FEATURE: Chunghwa Post not just mail: chairman

TRUSTY CONNECTION::Like postal services worldwide, Chunghwa Post loses money on mail delivery. However, its other products and services are proving valuable

By Lee Hsin-Yin  /  CNA, with staff writer

Wed, Jun 24, 2015 - Page 5

“When I put on the green uniform, I can feel the trust that people have in me,” said Du Wan-yi (杜萬益), 63, a postman who works in New Taipei City.

A 46-year veteran of the post office, Du said he has seen a lot of changes in recent years, particularly a decline in appreciation for hand-written letters and a greater diversification in the services that post offices provide.

However, “the care is still there,” he said.

Throughout his career, Du has spent time with the senior citizens on his routes who live alone.

“However, times have changed, and we have to change, too,” he said.

The 137-year-old Chunghwa Post has undergone significant changes since it was established in China. Renamed in 1912 after the founding of the Republic of China, it began offering banking and insurance services in the 1930s.

In recent years it has begun selling micro-insurance to blue-collar workers, offering free fruit delivery for farmers and much more, adding services that have helped the company turn a profit at a time when the postal services of other nations are hemorrhaging money.

Many of the changes were brought about by Chunghwa Post chairman Philip Ong (翁文祺), who sees the experience he gained working abroad as an advantage in developing new business models.

The time he spent working in cities such as New York and Geneva made him more adaptable and open to innovation, Ong said.

Change was needed in the face of the biggest challenge facing postal services worldwide — a drastic decline in the popularity of mail. The volume of mail the post office collects has decreased by between 2 and 3 percent annually in recent years because more people have turned to e-mail, messaging apps or free Internet calling services, he said.

Chunghwa Post’s overall mail business has sustained an annual loss of NT$3 billion (US$96.77 million), which made it necessary to reallocate the company’s 9,000 postal employees and redesign postal routes, Ong said.

Only the small-parcel business is doing well, thanks to the growing popularity of e-commerce, Ong said, adding that Chunghwa Post plans to allocate more resources to that sector.

However, compared with other struggling postal services around the world, including the US Postal Service, Chunghwa Post is “doing relatively OK,” Ong said.

The US Postal Service has been losing a huge amount of money despite cost-cutting moves such as staff layoffs and the closures of thousands of post offices. It recorded a net loss of nearly US$1.5 billion in the first quarter of this year, according to a financial statement.

Chunghwa Post is making up for its core business being in the red by investing its Postal Capital fund more aggressively overseas. The fund is worth about NT$6.4 trillion.

That strategy contributed to Chunghwa Post’s overall profit of NT$12.1 billion last year, a number that Ong said allows the company to continue providing mail services at a loss.

Being able to make money from the investment fund has also allowed Chunghwa Post to utilize its postal network to undertake greater social responsibilities nationwide.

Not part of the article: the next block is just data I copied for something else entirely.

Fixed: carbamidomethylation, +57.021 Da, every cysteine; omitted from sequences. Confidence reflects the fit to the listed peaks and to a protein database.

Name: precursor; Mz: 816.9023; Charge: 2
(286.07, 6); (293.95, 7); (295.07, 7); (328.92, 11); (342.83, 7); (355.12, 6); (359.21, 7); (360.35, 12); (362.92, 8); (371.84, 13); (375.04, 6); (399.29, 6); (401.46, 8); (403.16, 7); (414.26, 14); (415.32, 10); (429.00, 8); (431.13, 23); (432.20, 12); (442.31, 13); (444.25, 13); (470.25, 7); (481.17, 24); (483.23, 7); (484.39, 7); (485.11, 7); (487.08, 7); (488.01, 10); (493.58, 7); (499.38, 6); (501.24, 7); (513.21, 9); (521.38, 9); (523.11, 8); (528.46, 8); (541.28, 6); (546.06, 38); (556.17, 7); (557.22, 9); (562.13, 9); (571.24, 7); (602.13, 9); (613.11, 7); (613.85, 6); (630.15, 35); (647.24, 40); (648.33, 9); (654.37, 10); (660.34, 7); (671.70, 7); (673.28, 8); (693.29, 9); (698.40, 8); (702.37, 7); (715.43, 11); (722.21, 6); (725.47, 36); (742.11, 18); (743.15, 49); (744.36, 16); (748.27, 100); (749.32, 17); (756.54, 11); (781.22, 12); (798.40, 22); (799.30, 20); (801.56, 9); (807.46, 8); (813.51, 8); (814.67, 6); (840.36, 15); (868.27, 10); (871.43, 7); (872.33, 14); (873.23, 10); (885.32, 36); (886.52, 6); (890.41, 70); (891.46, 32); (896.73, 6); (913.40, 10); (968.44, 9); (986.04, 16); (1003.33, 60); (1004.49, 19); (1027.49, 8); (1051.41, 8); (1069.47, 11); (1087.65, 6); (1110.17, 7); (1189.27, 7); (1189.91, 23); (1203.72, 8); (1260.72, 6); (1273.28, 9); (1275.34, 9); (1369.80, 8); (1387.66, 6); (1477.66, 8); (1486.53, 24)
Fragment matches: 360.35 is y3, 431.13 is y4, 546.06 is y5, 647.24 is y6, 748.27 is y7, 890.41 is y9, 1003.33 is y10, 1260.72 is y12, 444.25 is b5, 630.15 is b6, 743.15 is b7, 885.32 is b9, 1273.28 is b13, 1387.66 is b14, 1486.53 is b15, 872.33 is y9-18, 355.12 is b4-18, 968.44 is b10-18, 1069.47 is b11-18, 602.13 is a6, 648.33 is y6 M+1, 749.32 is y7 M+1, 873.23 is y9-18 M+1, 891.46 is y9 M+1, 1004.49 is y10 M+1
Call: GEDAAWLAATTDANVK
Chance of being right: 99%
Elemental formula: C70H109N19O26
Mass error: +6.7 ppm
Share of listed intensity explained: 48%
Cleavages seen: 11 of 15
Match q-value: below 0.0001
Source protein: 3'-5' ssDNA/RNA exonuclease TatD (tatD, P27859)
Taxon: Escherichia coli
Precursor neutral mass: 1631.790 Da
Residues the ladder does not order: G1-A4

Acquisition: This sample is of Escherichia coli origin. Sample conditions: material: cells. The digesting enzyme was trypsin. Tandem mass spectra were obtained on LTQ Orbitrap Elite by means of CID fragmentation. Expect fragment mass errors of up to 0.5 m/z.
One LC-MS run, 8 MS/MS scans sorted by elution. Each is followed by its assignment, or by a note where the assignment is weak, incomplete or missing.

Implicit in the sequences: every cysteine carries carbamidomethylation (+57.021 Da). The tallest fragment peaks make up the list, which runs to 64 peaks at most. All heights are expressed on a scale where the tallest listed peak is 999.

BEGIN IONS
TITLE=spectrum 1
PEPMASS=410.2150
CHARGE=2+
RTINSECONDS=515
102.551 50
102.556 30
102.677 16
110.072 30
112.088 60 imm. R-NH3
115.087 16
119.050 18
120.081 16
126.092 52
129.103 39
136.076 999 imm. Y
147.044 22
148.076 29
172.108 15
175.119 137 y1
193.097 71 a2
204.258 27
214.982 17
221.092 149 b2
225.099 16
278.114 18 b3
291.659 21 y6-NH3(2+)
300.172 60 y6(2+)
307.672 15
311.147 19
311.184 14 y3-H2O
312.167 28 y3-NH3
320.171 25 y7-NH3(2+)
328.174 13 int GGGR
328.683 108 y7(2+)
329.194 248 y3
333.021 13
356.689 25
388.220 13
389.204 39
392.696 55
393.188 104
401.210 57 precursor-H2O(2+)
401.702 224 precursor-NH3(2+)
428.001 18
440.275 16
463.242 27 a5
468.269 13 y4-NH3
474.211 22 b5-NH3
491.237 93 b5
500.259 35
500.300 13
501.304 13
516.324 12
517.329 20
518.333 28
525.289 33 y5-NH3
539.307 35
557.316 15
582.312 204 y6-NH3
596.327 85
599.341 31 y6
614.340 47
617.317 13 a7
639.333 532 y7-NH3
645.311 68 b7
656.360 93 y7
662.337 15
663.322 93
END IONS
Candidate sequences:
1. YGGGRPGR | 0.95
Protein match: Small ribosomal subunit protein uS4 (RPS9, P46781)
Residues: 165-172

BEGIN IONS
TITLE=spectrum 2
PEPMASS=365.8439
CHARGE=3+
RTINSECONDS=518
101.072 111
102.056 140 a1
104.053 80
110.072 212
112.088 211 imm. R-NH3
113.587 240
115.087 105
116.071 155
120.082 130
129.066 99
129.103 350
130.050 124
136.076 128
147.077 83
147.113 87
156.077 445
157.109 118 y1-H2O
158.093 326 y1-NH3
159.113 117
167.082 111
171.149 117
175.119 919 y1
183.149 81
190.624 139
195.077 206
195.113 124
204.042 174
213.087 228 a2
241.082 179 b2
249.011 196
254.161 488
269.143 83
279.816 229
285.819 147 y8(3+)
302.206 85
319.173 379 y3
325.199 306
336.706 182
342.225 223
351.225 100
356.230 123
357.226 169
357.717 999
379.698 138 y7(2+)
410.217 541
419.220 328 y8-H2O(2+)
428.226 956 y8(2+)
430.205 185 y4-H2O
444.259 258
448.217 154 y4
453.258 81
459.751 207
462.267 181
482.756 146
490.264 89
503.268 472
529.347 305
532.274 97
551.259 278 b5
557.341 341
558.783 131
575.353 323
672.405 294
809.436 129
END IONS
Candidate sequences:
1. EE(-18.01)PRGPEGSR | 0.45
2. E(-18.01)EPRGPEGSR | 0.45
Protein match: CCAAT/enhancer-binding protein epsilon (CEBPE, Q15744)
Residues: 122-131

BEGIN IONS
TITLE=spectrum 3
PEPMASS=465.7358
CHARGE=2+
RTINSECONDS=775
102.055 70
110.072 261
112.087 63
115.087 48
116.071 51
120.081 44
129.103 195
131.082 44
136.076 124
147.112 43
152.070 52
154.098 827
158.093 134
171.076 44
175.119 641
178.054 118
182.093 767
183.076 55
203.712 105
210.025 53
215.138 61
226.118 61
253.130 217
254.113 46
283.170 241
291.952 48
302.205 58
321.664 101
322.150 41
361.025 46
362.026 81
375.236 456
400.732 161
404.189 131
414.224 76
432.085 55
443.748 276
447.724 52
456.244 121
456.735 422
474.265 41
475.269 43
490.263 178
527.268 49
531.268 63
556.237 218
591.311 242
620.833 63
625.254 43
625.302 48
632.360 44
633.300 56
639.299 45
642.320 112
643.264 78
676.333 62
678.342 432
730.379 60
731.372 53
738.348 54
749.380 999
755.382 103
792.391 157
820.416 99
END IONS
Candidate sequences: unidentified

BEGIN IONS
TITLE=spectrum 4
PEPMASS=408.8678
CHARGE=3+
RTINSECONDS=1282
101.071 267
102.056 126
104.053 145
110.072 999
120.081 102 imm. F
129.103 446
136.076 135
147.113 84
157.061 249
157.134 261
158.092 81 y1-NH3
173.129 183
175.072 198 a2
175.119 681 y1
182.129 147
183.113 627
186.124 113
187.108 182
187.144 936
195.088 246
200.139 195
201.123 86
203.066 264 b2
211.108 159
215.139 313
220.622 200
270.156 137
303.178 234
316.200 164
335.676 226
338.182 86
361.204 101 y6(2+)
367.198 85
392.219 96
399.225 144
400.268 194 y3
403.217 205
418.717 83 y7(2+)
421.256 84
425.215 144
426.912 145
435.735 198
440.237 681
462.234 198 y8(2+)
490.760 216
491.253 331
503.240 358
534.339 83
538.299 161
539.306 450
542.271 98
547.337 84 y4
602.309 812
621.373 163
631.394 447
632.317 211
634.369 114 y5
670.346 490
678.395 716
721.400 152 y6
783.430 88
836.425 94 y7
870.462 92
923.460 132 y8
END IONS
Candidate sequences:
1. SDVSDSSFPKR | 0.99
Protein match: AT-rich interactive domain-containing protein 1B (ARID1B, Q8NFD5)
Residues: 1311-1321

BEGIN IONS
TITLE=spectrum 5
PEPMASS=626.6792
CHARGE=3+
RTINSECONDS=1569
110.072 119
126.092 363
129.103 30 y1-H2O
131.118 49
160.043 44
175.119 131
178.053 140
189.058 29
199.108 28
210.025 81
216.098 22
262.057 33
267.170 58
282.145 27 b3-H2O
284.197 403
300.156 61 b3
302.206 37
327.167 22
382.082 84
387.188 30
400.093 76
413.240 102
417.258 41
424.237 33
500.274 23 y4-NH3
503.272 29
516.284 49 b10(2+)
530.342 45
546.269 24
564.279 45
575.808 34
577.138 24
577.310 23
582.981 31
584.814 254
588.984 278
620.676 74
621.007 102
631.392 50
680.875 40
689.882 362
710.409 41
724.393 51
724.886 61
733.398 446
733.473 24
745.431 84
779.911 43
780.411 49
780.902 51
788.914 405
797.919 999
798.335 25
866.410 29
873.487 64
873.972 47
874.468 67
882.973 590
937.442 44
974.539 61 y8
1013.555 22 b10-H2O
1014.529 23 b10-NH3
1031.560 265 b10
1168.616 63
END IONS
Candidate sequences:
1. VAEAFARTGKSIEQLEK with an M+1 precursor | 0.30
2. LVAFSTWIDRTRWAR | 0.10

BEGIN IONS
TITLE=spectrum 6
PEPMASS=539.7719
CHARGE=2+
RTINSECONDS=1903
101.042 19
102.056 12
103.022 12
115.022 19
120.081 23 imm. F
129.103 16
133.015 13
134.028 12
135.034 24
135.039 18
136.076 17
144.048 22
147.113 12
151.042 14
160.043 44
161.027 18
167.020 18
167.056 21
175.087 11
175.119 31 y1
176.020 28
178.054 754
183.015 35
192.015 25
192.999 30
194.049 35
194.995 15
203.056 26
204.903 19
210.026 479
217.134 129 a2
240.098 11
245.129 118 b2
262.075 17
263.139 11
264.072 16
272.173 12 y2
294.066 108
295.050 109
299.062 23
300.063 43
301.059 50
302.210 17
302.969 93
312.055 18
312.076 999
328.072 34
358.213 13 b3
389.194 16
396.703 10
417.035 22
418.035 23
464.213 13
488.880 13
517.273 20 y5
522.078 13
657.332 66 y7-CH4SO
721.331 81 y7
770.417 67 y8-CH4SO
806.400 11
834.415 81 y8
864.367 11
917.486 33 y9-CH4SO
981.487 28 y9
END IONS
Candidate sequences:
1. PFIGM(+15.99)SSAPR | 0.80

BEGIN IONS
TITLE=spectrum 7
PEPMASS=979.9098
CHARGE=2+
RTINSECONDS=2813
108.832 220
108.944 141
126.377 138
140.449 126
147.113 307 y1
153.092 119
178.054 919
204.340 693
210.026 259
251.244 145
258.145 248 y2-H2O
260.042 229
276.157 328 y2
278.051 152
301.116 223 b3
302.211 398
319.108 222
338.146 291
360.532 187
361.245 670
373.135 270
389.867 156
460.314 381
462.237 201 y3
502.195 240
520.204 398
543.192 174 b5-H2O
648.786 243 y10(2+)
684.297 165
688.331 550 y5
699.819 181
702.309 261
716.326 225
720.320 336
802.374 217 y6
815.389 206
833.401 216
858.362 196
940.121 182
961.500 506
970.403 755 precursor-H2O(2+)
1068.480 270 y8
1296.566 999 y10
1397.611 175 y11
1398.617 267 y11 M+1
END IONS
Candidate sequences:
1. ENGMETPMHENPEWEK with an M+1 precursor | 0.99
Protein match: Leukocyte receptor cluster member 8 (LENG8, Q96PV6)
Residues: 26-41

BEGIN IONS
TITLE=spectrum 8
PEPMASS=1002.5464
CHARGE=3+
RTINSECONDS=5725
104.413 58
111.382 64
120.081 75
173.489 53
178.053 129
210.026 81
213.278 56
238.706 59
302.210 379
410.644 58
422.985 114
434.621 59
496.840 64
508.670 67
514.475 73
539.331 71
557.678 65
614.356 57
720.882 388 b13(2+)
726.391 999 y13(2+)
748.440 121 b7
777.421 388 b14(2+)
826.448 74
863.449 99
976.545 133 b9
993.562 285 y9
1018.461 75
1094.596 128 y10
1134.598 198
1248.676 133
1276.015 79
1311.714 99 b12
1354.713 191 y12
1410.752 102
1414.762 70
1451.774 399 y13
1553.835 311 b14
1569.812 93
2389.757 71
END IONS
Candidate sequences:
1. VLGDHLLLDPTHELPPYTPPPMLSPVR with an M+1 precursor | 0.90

Ong last year launched micro-insurance operations catering to low-income, blue-collar workers such as fishermen and farmers who want accident insurance.

Chunghwa Post also works with farmers to provide free delivery for their produce as long as the shipments are within Taiwan proper. For example, lychee farmers in Kaohsiung County use the company’s free delivery service to ship 3kg standard-sized parcels of their fruit to anywhere in Taiwan proper.

In the past, partly due to high shipping costs, farmers sold only to traders or intermediaries, reducing their profits. The new service allows them to sell directly to consumers.

The synergy between the postal service and independent farmers is beneficial to both sides, Ong said, adding that it is a “good story” that promotes a positive image of the post office.

This willingness to adapt has also included keeping up with the latest technological developments. Since becoming chairman in November 2013, Ong has encouraged the use of the social messaging app Line in an effort to reduce paperwork and enhance communication within the company.

He also unveiled free Line stickers featuring mail carrier cartoons in April last year.

He has given the postal service a bit of a makeover by replacing old signboards at all 1,324 post offices, giving staff new uniforms and redesigning the waiting areas in some post offices.

The public has been appreciative of the efforts.

“It’s really nice of them to put some new chairs right in front of the counters,” Huang Yi-cheng, 62, said. “I used to have to stand there for a long time and watch them do their thing. Now we can talk naturally.”

Ong is planning to build up long-term care services for the elderly, expanding on what some mail carriers have been doing on their own over the years.

Postal workers voluntarily make more than 50,000 visits annually to about 9,100 senior citizens on their routes during working hours, according to Chunghwa Post.

Ong said that he is planning to institutionalize that service to create a stronger bond between the public and the postal service. Such connections are an intangible asset for the company, he said.

Ong said he wants Chunghwa Post to become an even more integral part of society to live up to is motto: “Whether rain, sleet, or snow, Chunghwa Post knows the drill.”